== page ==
James Madison Papers

William Frederick Van Amringe and Others to James Madison, 14 July 1834

Philada. 14th. July 1834.

Dear Sir,

The Jefferson democratic Society of the City & County of Philadelphia, at a late Stated meeting, directed the undersigned, their Comme. of Correspondence to inform you of the great concern of the members, during your late indisposition, & their unfeigned pleasure at your recovery. It is not in the spirit of adulation—nor in the hope of reward, nor is it because you have been President of this great republic that we feel so ardently attached to you; but it is on account of the principles you advocated in your memorable report on the Virginia resolutions of ’98, & practised upon when afterwards in power—It is for your virtues & talents that we can honestly say that you are the first man now living in our affections, & we think in the hearts of the American People The Society will be highly gratified to learn that your health is perfectly re=established

That the great principles of democracy which you successfully recurred to, & advocated, in 1798. & which became triumphant in the Election of Mr. Jefferson, are those on which our institutions are founded, must be evident to every person familiar with the history of those periods. Parties since have become much degenerated, from various causes; & our Society, hoping & believing that your pure principles will hereafter be made tests, have thought it necessary to reassert & proclaim them to the People of Pennsylvania. Strong popular ferments, & party excitements, & particularly Sectional jealousies, are always dangerous to republics. We know of no way by which they can be kept within proper bounds, better than by "a frequent recurrence to fundamental principles" according to your recommendation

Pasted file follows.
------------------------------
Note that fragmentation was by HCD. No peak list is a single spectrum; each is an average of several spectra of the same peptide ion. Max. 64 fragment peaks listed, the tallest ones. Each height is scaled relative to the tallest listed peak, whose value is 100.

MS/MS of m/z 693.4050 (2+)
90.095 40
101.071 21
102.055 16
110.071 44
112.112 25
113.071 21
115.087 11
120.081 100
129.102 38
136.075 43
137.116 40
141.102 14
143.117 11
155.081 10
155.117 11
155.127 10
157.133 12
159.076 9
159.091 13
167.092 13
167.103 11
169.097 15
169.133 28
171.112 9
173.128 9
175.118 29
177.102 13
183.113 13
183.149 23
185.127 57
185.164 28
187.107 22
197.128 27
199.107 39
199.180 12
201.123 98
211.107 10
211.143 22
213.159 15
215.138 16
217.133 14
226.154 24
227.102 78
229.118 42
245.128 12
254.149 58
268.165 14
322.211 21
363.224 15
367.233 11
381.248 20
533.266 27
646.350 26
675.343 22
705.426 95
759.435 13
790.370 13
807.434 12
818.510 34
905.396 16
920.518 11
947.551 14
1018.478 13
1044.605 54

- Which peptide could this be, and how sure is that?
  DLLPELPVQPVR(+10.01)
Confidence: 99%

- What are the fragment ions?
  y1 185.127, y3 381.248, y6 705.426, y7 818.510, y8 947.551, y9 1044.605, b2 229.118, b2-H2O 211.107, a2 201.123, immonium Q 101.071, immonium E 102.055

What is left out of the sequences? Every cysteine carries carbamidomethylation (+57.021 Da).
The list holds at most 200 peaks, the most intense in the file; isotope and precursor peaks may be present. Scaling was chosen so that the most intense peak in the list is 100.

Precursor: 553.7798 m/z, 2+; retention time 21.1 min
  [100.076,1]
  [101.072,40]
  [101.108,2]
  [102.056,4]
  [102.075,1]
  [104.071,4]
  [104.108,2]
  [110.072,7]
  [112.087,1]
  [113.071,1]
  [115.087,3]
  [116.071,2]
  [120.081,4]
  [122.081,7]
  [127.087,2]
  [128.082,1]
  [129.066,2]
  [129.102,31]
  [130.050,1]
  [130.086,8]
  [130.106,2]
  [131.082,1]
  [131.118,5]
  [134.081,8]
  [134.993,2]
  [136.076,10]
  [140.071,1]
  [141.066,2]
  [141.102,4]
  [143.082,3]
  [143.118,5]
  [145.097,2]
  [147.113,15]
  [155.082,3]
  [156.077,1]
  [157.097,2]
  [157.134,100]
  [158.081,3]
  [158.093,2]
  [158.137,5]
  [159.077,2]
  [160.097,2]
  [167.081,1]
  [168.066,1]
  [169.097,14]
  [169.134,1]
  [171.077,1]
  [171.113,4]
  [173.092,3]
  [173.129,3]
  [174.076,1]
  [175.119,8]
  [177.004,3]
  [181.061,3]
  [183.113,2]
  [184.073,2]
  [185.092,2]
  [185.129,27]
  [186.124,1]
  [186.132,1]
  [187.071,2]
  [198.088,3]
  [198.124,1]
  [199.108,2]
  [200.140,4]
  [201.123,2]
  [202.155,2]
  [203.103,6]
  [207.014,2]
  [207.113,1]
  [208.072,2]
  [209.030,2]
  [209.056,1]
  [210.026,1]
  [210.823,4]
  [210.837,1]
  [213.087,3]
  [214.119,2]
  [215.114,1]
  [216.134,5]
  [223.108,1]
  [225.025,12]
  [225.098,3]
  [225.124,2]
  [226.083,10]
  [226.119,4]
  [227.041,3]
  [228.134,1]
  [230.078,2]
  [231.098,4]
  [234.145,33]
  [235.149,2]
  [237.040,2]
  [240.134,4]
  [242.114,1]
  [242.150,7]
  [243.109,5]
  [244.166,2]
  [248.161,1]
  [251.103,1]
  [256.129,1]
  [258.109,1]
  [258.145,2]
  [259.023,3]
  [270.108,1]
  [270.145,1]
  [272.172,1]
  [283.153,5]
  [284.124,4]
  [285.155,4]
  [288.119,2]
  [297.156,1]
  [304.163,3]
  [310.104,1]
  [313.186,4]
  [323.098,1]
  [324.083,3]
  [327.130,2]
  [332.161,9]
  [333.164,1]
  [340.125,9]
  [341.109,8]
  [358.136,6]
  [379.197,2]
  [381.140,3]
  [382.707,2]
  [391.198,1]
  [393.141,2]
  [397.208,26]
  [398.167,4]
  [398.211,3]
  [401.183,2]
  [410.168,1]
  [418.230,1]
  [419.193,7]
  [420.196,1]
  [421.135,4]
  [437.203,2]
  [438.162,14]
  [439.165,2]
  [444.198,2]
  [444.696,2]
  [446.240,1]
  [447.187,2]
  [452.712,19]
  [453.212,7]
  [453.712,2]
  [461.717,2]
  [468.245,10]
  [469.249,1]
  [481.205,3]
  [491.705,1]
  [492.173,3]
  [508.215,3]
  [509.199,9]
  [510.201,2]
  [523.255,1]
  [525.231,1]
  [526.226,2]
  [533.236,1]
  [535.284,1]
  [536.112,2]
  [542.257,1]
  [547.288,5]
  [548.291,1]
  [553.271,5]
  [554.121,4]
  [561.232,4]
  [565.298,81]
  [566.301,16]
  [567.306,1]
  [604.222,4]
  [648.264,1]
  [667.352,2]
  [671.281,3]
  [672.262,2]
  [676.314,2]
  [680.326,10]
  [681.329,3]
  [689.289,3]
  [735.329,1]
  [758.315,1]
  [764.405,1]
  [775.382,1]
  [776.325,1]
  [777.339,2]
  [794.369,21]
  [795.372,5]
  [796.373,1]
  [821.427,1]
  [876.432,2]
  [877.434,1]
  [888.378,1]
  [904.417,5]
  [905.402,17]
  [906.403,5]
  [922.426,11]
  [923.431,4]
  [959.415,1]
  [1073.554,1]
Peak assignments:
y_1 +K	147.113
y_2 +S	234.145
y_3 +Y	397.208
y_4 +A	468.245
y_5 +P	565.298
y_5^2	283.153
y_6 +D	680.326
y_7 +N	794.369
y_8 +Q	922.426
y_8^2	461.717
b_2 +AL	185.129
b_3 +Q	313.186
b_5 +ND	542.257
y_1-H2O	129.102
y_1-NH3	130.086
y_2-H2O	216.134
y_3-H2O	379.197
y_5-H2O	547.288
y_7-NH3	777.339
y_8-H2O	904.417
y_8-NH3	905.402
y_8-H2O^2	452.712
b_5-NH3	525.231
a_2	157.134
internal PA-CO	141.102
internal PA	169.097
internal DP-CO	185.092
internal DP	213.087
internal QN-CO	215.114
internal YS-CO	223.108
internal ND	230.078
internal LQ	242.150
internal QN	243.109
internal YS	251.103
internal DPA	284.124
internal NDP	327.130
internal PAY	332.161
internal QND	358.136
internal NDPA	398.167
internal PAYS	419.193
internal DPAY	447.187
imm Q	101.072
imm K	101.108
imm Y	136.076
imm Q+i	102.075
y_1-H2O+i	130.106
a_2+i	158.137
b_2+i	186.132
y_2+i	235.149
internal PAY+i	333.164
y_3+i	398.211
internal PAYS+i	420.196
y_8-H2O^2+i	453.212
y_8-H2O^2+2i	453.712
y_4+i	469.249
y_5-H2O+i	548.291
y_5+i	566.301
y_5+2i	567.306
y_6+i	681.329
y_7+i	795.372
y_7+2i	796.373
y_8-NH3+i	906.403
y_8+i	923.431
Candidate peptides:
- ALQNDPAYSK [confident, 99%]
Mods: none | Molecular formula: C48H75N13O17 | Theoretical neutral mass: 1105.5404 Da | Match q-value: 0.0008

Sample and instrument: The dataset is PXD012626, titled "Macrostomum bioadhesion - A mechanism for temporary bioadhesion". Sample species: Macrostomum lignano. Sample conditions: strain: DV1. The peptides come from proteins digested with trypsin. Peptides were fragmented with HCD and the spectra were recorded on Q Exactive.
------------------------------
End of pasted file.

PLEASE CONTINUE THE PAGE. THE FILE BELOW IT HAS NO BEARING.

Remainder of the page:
The old Standard patriots of our Country have nearly all descended to the tomb; And we begin to realise the feeling that the immensely important Estate purchased by their blood, their virtues, and their talents, has descended to us, their heirs, without a proper sense of the value, or the conditions of the tenure. It was bought by wisdom, courage, & virtue, & by these alone can it be held.

So long as it shall please the Almighty to suffer you to remain with us, we will have one National father in whom we all have confidence, & on whom we may rely in cases of doubt & difficulty; And when you shall be taken from us, we hope that your principles, in connection with the principles of those with whom you was associated in early life, will be regarded with the reverence & attention which affectionate Children always pay to the advice of a father whose life has been devoted to their welfare prosperity & happiness That you may be long spared to us is the prayer of Your Attached fellow Citizens & Most Obt. Svts.

W. F Van Amringe

Thomas S. Smith

Jno H. Campbell

M M Levis

Jos. Reakirt

N. Smith

Peter Fritz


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